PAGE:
There was an immense sadness when I heard that Gene Wilder had passed away. It was born out of a small piece of the childhood of an ‘80s boy dying. I mean it, sincerely. Gene Wilder died, but Willy Wonka died in a way, because they were both inextricably linked. For a child of today, it’s like Spongebob died. It’s terrible.
That idea of the landscape of the Christmas morning; the tree, the presents, and the TV flickering in the background with Veruca and Charlie and Mike and friends, it’s a big part of that. And there you have Gene Wilder playing the crown prince of madness, and I just loved it. I loved what he did. And I know I’m just dwelling on Wonka - and quite rightly people talk about The Producers and Young Frankenstein and Blazing Saddles - but that’s who Wilder was to me.
Ever since I was a boy, I always wanted to present the Toy Show. Presenting the Late Late Show was never a huge ambition, but the Toy Show was. And, when eventually I got to do it, it was all about Wilder. I very much looked at him as a role model - to be the ringmaster of a bonkers occasion. It’s that twinkle in the eye, the glimmer of madness and kindness, a glimmer that only children can understand. They see a kindred spirit; they don’t know if they’re going to be rewarded, or chastised, but that it’s going to be fun. Because he was quite mad, but he’s on their side. And Wilder and Wonka were intertwined, because nobody else could have given that performance. He’s utterly mesmerizing.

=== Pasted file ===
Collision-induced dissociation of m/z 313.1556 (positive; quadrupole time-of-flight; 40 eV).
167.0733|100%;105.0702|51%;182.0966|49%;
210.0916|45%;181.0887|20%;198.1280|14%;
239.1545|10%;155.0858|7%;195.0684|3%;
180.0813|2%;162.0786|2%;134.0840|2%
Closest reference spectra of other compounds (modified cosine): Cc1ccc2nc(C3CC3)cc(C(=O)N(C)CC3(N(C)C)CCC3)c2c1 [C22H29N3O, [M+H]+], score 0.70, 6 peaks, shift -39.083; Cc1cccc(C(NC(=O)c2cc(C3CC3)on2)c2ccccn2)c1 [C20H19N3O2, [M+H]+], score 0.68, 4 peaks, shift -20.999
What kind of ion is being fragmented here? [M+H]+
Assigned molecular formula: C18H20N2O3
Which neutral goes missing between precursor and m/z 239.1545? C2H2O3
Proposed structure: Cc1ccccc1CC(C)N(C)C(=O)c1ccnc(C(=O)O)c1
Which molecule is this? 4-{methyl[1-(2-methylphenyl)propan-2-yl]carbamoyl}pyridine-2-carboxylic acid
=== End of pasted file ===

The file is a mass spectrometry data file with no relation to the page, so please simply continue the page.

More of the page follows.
And that’s what I’m doing every year with the Toy Show. I get to be Willy Wonka. The kids come in and it’s like I’m welcoming them to the factory. And you meet kids, and they’re like ‘It’s the toy man…’ There’s that lovely association, the same one that I had with the Toy Show when I was a child. Then they turn twelve, and they call you something entirely different altogether. There’s no question that Gene Wilder is a big part of the Toy Show story.
You only had to listen to the radio this morning to feel what Wilder meant to people. We’re the children, now the adults talking to our children about Willy Wonka. It’s already been a crazy year for deaths, with the passing of Prince, and Bowie - maybe it’s a reflection of my own juvenile nature, but Wilder as Wonka would have been my Bowie.
Below: Actress Julie Cole (Veruca Salt) talks to Ryan about working with Gene Wilder: